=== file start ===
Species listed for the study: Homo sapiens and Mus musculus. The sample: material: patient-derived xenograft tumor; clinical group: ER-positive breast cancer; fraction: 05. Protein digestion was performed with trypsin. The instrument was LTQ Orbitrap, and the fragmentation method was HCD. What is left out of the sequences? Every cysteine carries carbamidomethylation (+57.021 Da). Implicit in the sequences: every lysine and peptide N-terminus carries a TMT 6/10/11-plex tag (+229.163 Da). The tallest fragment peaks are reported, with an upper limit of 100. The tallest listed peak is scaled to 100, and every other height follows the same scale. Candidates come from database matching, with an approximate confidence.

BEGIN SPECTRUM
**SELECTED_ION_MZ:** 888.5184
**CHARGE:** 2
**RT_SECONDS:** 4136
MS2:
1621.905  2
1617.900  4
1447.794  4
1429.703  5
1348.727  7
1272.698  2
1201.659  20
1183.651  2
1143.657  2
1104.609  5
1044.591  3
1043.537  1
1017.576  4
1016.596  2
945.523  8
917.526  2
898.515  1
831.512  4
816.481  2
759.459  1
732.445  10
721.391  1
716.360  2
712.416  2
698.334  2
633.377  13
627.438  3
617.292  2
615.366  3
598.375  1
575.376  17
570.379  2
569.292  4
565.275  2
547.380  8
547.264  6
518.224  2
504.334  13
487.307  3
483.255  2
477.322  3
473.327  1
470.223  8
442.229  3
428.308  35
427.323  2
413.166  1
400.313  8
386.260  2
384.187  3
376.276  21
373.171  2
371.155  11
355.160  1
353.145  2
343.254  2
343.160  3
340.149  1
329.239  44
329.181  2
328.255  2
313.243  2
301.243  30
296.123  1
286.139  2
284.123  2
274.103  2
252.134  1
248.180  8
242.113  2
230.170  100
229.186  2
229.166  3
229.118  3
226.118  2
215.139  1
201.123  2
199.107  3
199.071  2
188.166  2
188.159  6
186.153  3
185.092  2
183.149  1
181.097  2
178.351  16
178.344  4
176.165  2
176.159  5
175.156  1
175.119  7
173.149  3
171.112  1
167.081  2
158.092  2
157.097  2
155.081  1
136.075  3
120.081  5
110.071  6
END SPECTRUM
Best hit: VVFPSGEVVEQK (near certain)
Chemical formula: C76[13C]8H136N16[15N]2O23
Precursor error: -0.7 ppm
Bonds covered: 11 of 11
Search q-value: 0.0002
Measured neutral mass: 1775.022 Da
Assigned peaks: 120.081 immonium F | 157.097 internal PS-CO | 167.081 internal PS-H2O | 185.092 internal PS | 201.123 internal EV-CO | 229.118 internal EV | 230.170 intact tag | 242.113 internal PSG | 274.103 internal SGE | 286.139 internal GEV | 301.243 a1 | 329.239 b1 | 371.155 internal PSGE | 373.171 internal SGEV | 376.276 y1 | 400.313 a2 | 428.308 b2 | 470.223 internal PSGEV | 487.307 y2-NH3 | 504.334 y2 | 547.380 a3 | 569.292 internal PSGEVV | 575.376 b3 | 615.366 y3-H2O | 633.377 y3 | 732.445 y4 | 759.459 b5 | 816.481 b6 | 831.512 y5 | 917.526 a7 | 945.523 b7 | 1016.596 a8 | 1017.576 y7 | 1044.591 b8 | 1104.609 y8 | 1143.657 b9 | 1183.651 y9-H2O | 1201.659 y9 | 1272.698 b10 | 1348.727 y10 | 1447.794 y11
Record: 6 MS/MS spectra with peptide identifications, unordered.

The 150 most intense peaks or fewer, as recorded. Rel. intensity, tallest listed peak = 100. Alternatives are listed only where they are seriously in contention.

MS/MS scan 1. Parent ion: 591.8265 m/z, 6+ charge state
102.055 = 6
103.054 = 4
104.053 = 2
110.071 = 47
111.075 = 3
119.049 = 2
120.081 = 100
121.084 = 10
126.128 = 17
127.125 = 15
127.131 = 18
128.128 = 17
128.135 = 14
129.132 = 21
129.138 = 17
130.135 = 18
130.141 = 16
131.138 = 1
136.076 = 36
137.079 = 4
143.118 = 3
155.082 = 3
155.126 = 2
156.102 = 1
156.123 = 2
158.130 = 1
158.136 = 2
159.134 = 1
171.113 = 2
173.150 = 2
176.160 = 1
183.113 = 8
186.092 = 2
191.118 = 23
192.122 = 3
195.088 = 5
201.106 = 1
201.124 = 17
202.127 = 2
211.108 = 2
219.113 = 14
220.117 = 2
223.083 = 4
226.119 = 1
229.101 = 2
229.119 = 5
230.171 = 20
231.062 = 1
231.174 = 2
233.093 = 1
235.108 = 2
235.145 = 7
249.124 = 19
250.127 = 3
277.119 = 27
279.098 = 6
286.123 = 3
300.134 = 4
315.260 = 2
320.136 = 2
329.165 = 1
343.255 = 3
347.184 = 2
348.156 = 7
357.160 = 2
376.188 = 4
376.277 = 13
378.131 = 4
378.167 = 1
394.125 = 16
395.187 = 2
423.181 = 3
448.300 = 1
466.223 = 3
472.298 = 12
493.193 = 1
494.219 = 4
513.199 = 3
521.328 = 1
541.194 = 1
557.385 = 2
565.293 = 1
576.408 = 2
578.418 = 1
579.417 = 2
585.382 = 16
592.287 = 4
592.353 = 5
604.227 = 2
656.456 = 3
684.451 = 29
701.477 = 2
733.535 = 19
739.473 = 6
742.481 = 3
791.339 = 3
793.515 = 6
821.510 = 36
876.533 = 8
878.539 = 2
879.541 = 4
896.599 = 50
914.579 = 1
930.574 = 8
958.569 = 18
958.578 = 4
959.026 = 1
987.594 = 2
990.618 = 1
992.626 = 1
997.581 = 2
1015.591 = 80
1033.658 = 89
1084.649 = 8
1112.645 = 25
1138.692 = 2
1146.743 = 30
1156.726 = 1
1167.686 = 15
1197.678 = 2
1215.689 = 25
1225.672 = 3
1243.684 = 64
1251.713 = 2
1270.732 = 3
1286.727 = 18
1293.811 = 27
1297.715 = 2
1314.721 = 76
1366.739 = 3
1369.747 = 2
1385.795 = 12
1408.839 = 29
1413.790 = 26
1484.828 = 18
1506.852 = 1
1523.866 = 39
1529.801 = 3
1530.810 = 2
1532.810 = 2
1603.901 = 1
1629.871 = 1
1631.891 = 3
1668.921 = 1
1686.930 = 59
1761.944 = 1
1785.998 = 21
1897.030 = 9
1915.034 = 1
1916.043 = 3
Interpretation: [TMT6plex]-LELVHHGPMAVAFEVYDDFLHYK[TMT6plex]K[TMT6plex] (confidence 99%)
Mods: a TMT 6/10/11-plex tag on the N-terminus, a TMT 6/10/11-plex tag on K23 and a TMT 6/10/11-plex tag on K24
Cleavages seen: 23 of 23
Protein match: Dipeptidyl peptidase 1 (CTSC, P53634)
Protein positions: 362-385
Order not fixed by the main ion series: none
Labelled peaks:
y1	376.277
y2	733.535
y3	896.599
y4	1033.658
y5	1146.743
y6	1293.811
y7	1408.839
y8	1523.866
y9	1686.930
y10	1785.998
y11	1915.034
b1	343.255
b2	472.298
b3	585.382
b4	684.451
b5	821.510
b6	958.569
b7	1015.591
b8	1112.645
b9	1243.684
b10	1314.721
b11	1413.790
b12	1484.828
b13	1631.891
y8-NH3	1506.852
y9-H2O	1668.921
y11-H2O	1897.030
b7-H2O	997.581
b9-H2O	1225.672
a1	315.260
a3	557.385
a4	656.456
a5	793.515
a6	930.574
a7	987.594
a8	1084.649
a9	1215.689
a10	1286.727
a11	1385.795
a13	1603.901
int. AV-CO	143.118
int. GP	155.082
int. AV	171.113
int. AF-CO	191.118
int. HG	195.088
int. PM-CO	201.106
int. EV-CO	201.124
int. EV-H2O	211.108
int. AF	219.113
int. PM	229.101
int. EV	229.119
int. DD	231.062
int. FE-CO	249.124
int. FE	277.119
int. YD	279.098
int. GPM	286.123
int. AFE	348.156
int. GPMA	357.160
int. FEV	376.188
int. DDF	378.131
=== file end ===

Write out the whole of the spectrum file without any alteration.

Species listed for the study: Homo sapiens and Mus musculus. The sample: material: patient-derived xenograft tumor; clinical group: ER-positive breast cancer; fraction: 05. Protein digestion was performed with trypsin. The instrument was LTQ Orbitrap, and the fragmentation method was HCD. What is left out of the sequences? Every cysteine carries carbamidomethylation (+57.021 Da). Implicit in the sequences: every lysine and peptide N-terminus carries a TMT 6/10/11-plex tag (+229.163 Da). The tallest fragment peaks are reported, with an upper limit of 100. The tallest listed peak is scaled to 100, and every other height follows the same scale. Candidates come from database matching, with an approximate confidence.

BEGIN SPECTRUM
**SELECTED_ION_MZ:** 888.5184
**CHARGE:** 2
**RT_SECONDS:** 4136
MS2:
1621.905  2
1617.900  4
1447.794  4
1429.703  5
1348.727  7
1272.698  2
1201.659  20
1183.651  2
1143.657  2
1104.609  5
1044.591  3
1043.537  1
1017.576  4
1016.596  2
945.523  8
917.526  2
898.515  1
831.512  4
816.481  2
759.459  1
732.445  10
721.391  1
716.360  2
712.416  2
698.334  2
633.377  13
627.438  3
617.292  2
615.366  3
598.375  1
575.376  17
570.379  2
569.292  4
565.275  2
547.380  8
547.264  6
518.224  2
504.334  13
487.307  3
483.255  2
477.322  3
473.327  1
470.223  8
442.229  3
428.308  35
427.323  2
413.166  1
400.313  8
386.260  2
384.187  3
376.276  21
373.171  2
371.155  11
355.160  1
353.145  2
343.254  2
343.160  3
340.149  1
329.239  44
329.181  2
328.255  2
313.243  2
301.243  30
296.123  1
286.139  2
284.123  2
274.103  2
252.134  1
248.180  8
242.113  2
230.170  100
229.186  2
229.166  3
229.118  3
226.118  2
215.139  1
201.123  2
199.107  3
199.071  2
188.166  2
188.159  6
186.153  3
185.092  2
183.149  1
181.097  2
178.351  16
178.344  4
176.165  2
176.159  5
175.156  1
175.119  7
173.149  3
171.112  1
167.081  2
158.092  2
157.097  2
155.081  1
136.075  3
120.081  5
110.071  6
END SPECTRUM
Best hit: VVFPSGEVVEQK (near certain)
Chemical formula: C76[13C]8H136N16[15N]2O23
Precursor error: -0.7 ppm
Bonds covered: 11 of 11
Search q-value: 0.0002
Measured neutral mass: 1775.022 Da
Assigned peaks: 120.081 immonium F | 157.097 internal PS-CO | 167.081 internal PS-H2O | 185.092 internal PS | 201.123 internal EV-CO | 229.118 internal EV | 230.170 intact tag | 242.113 internal PSG | 274.103 internal SGE | 286.139 internal GEV | 301.243 a1 | 329.239 b1 | 371.155 internal PSGE | 373.171 internal SGEV | 376.276 y1 | 400.313 a2 | 428.308 b2 | 470.223 internal PSGEV | 487.307 y2-NH3 | 504.334 y2 | 547.380 a3 | 569.292 internal PSGEVV | 575.376 b3 | 615.366 y3-H2O | 633.377 y3 | 732.445 y4 | 759.459 b5 | 816.481 b6 | 831.512 y5 | 917.526 a7 | 945.523 b7 | 1016.596 a8 | 1017.576 y7 | 1044.591 b8 | 1104.609 y8 | 1143.657 b9 | 1183.651 y9-H2O | 1201.659 y9 | 1272.698 b10 | 1348.727 y10 | 1447.794 y11
Record: 6 MS/MS spectra with peptide identifications, unordered.

The 150 most intense peaks or fewer, as recorded. Rel. intensity, tallest listed peak = 100. Alternatives are listed only where they are seriously in contention.

MS/MS scan 1. Parent ion: 591.8265 m/z, 6+ charge state
102.055 = 6
103.054 = 4
104.053 = 2
110.071 = 47
111.075 = 3
119.049 = 2
120.081 = 100
121.084 = 10
126.128 = 17
127.125 = 15
127.131 = 18
128.128 = 17
128.135 = 14
129.132 = 21
129.138 = 17
130.135 = 18
130.141 = 16
131.138 = 1
136.076 = 36
137.079 = 4
143.118 = 3
155.082 = 3
155.126 = 2
156.102 = 1
156.123 = 2
158.130 = 1
158.136 = 2
159.134 = 1
171.113 = 2
173.150 = 2
176.160 = 1
183.113 = 8
186.092 = 2
191.118 = 23
192.122 = 3
195.088 = 5
201.106 = 1
201.124 = 17
202.127 = 2
211.108 = 2
219.113 = 14
220.117 = 2
223.083 = 4
226.119 = 1
229.101 = 2
229.119 = 5
230.171 = 20
231.062 = 1
231.174 = 2
233.093 = 1
235.108 = 2
235.145 = 7
249.124 = 19
250.127 = 3
277.119 = 27
279.098 = 6
286.123 = 3
300.134 = 4
315.260 = 2
320.136 = 2
329.165 = 1
343.255 = 3
347.184 = 2
348.156 = 7
357.160 = 2
376.188 = 4
376.277 = 13
378.131 = 4
378.167 = 1
394.125 = 16
395.187 = 2
423.181 = 3
448.300 = 1
466.223 = 3
472.298 = 12
493.193 = 1
494.219 = 4
513.199 = 3
521.328 = 1
541.194 = 1
557.385 = 2
565.293 = 1
576.408 = 2
578.418 = 1
579.417 = 2
585.382 = 16
592.287 = 4
592.353 = 5
604.227 = 2
656.456 = 3
684.451 = 29
701.477 = 2
733.535 = 19
739.473 = 6
742.481 = 3
791.339 = 3
793.515 = 6
821.510 = 36
876.533 = 8
878.539 = 2
879.541 = 4
896.599 = 50
914.579 = 1
930.574 = 8
958.569 = 18
958.578 = 4
959.026 = 1
987.594 = 2
990.618 = 1
992.626 = 1
997.581 = 2
1015.591 = 80
1033.658 = 89
1084.649 = 8
1112.645 = 25
1138.692 = 2
1146.743 = 30
1156.726 = 1
1167.686 = 15
1197.678 = 2
1215.689 = 25
1225.672 = 3
1243.684 = 64
1251.713 = 2
1270.732 = 3
1286.727 = 18
1293.811 = 27
1297.715 = 2
1314.721 = 76
1366.739 = 3
1369.747 = 2
1385.795 = 12
1408.839 = 29
1413.790 = 26
1484.828 = 18
1506.852 = 1
1523.866 = 39
1529.801 = 3
1530.810 = 2
1532.810 = 2
1603.901 = 1
1629.871 = 1
1631.891 = 3
1668.921 = 1
1686.930 = 59
1761.944 = 1
1785.998 = 21
1897.030 = 9
1915.034 = 1
1916.043 = 3
Interpretation: [TMT6plex]-LELVHHGPMAVAFEVYDDFLHYK[TMT6plex]K[TMT6plex] (confidence 99%)
Mods: a TMT 6/10/11-plex tag on the N-terminus, a TMT 6/10/11-plex tag on K23 and a TMT 6/10/11-plex tag on K24
Cleavages seen: 23 of 23
Protein match: Dipeptidyl peptidase 1 (CTSC, P53634)
Protein positions: 362-385
Order not fixed by the main ion series: none
Labelled peaks:
y1	376.277
y2	733.535
y3	896.599
y4	1033.658
y5	1146.743
y6	1293.811
y7	1408.839
y8	1523.866
y9	1686.930
y10	1785.998
y11	1915.034
b1	343.255
b2	472.298
b3	585.382
b4	684.451
b5	821.510
b6	958.569
b7	1015.591
b8	1112.645
b9	1243.684
b10	1314.721
b11	1413.790
b12	1484.828
b13	1631.891
y8-NH3	1506.852
y9-H2O	1668.921
y11-H2O	1897.030
b7-H2O	997.581
b9-H2O	1225.672
a1	315.260
a3	557.385
a4	656.456
a5	793.515
a6	930.574
a7	987.594
a8	1084.649
a9	1215.689
a10	1286.727
a11	1385.795
a13	1603.901
int. AV-CO	143.118
int. GP	155.082
int. AV	171.113
int. AF-CO	191.118
int. HG	195.088
int. PM-CO	201.106
int. EV-CO	201.124
int. EV-H2O	211.108
int. AF	219.113
int. PM	229.101
int. EV	229.119
int. DD	231.062
int. FE-CO	249.124
int. FE	277.119
int. YD	279.098
int. GPM	286.123
int. AFE	348.156
int. GPMA	357.160
int. FEV	376.188
int. DDF	378.131